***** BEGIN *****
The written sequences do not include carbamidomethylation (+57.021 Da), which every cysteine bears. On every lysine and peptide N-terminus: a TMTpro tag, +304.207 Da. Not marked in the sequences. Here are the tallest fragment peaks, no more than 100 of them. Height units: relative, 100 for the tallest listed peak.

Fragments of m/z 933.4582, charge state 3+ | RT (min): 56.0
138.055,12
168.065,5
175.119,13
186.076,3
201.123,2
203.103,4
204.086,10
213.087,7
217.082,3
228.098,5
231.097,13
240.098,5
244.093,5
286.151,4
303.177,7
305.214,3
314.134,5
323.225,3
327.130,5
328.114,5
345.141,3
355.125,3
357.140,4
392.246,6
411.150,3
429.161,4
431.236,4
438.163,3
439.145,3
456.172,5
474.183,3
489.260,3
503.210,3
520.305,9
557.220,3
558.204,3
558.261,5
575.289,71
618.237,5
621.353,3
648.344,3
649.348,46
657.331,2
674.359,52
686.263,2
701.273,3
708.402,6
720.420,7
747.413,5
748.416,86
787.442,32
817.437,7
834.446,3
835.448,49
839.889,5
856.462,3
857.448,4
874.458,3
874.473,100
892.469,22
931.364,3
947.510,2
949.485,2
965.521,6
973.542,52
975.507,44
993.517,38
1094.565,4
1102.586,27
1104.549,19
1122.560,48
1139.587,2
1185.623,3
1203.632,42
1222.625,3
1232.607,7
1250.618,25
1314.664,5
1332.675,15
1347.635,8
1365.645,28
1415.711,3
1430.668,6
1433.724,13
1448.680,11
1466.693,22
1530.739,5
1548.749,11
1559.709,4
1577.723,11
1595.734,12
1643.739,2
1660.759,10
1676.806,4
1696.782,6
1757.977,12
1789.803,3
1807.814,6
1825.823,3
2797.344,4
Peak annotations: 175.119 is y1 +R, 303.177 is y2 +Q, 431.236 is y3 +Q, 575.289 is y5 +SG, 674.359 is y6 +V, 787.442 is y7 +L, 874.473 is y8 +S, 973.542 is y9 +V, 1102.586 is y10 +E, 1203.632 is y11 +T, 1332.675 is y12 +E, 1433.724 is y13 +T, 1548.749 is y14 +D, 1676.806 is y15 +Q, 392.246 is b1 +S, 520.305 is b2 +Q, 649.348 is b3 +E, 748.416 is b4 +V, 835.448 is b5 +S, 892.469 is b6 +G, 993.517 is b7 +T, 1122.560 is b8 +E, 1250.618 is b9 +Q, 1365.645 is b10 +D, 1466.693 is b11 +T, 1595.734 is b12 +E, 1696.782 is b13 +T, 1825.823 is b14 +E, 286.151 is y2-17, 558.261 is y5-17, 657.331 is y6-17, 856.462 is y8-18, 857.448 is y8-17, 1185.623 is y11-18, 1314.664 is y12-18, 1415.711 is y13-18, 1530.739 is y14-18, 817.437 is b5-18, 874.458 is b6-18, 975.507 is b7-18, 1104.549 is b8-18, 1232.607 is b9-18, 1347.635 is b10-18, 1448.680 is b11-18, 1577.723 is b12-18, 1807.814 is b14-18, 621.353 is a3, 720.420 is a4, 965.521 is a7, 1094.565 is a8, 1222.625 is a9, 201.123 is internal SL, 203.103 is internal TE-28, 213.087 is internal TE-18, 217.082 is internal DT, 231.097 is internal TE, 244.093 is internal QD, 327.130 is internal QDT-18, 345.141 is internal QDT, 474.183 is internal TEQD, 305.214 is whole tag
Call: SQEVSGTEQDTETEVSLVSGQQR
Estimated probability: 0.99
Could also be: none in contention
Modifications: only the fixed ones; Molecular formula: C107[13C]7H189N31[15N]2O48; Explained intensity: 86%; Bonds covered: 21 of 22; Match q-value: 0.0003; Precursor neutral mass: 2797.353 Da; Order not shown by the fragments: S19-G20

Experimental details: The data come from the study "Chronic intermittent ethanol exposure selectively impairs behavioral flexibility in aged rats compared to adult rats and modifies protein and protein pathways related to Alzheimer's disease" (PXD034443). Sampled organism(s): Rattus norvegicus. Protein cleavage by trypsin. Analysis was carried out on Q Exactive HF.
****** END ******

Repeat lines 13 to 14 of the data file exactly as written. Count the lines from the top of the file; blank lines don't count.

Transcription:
231.097,13
240.098,5